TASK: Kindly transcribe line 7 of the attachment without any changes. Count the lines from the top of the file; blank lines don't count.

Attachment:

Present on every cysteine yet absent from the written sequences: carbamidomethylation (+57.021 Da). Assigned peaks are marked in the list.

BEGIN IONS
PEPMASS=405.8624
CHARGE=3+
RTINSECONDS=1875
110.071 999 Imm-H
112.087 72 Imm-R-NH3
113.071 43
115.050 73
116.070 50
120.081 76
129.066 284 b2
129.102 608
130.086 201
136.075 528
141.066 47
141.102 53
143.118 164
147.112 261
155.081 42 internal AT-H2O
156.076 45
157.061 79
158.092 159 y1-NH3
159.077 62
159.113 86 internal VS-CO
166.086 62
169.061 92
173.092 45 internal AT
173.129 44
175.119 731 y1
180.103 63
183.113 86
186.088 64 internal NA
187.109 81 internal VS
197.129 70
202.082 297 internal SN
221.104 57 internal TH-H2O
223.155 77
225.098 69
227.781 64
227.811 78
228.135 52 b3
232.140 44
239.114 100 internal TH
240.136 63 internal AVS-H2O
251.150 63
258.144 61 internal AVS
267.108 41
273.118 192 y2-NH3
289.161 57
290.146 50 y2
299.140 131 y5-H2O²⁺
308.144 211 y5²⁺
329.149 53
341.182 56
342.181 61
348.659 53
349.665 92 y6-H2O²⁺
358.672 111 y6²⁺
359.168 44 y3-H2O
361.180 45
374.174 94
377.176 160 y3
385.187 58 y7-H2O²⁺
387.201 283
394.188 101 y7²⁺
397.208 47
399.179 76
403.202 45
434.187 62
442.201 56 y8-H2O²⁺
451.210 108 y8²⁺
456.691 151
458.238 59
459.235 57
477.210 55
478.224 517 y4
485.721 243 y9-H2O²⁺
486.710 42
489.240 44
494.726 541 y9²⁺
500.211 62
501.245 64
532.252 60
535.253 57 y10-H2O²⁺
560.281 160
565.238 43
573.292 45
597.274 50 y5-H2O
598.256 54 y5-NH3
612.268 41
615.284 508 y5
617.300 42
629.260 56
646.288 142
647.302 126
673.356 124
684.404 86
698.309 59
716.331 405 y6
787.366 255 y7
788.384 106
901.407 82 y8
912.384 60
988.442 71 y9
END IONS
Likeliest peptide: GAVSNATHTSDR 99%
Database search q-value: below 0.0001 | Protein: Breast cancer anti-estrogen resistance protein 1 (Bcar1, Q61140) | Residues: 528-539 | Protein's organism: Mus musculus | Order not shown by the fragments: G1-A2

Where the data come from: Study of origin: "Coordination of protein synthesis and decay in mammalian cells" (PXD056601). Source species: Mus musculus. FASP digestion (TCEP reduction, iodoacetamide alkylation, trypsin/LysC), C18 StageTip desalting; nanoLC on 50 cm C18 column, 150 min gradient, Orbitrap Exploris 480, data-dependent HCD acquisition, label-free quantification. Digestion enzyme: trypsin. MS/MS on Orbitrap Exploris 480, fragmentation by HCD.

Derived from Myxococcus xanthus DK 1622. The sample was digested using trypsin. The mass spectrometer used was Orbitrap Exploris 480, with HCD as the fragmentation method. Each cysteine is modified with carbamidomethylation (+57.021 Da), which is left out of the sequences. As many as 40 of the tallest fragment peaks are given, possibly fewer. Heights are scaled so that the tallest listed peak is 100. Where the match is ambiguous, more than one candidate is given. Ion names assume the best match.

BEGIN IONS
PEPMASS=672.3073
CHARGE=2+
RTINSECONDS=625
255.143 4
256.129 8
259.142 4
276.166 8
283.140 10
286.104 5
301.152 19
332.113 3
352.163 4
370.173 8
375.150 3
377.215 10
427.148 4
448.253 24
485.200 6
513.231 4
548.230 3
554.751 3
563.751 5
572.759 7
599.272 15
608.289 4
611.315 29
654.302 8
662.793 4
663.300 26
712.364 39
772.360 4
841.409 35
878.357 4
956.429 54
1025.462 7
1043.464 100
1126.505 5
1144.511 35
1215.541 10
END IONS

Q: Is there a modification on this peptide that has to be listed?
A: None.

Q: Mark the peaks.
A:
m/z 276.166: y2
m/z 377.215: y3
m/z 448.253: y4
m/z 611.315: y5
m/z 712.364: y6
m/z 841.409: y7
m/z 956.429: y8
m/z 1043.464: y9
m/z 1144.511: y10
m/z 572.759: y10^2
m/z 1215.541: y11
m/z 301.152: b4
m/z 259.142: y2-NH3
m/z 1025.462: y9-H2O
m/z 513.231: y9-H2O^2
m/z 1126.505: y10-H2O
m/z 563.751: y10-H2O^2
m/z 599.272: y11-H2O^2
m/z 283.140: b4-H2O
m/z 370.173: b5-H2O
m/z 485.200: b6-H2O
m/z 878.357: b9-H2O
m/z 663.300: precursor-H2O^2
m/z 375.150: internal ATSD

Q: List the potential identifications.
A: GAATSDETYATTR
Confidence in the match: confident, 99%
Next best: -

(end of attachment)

112.087 72 Imm-R-NH3